Although I am still trying to master work life balance, I have also come to realize that trust and clarity are essential in securing a stable work and family balance. This is why communicating with my friends and family via Facetime or WhatsApp is something I also do every day!
Routine is good in all aspects, specifically so for one’s health!
Being aware and embracing the different emotions you are faced with, will allow you to assess what areas in life you need to prioritize.
You are the only Italian to have been admitted to the second edition of the "Women on Boards: Succeeding as a Corporate Director" Executive Course, held at Harvard Business School. What were the main pointers you took away from this course.
Till now, I am still the first Italian to have been admitted. Although it was really demanding, it was an incredible experience! This course has equipped me with the necessary skills needed for being a leader of the future! For example, I was taught how best to fire and hire CEOs and how to encourage and advise management.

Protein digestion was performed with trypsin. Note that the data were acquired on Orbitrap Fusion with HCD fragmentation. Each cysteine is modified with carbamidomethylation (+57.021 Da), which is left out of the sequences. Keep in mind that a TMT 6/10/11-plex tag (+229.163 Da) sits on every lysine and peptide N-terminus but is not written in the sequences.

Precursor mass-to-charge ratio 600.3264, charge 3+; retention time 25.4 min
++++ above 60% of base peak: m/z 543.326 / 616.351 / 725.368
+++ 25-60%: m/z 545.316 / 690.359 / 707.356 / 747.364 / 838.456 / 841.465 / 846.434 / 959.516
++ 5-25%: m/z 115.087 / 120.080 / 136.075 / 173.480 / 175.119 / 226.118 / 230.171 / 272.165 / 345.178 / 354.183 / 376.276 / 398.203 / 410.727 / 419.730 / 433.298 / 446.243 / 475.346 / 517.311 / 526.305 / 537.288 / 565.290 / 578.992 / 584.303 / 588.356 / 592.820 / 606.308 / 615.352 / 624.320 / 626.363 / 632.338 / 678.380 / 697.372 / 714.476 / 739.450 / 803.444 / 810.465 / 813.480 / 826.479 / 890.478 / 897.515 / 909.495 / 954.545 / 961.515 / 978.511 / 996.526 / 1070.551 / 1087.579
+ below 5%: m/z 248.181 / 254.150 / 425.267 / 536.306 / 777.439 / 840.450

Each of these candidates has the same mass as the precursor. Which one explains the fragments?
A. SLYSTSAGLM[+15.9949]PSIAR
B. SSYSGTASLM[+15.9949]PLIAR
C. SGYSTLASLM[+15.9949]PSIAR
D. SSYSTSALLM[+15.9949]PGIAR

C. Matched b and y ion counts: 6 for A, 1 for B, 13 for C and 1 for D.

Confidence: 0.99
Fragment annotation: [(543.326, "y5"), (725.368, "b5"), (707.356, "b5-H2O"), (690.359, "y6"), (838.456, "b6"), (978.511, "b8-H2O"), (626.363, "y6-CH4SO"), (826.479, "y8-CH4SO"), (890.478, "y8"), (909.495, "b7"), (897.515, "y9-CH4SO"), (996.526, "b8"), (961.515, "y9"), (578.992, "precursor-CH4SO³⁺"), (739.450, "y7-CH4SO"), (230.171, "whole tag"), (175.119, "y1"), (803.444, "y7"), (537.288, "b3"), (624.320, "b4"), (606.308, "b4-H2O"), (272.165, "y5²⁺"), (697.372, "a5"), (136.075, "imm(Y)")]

I have tried to implement these new skills in my role different roles, including as Board Member at WIL Europe.
I have also become aware of the importance of life-long learning and therefore, my one advice to you would be to never stop studying.
You are currently a Board Member at WIL Europe and were previously a National Deputy Chairperson of AIDDA (Association of Women Entrepreneurs and Company Executives). Why do you feel female networks are important?
Female networks are very important but only a few selective ones are really influential! WIL Europe is among them, as a high-level association full of women with advanced careers and motivated personalities.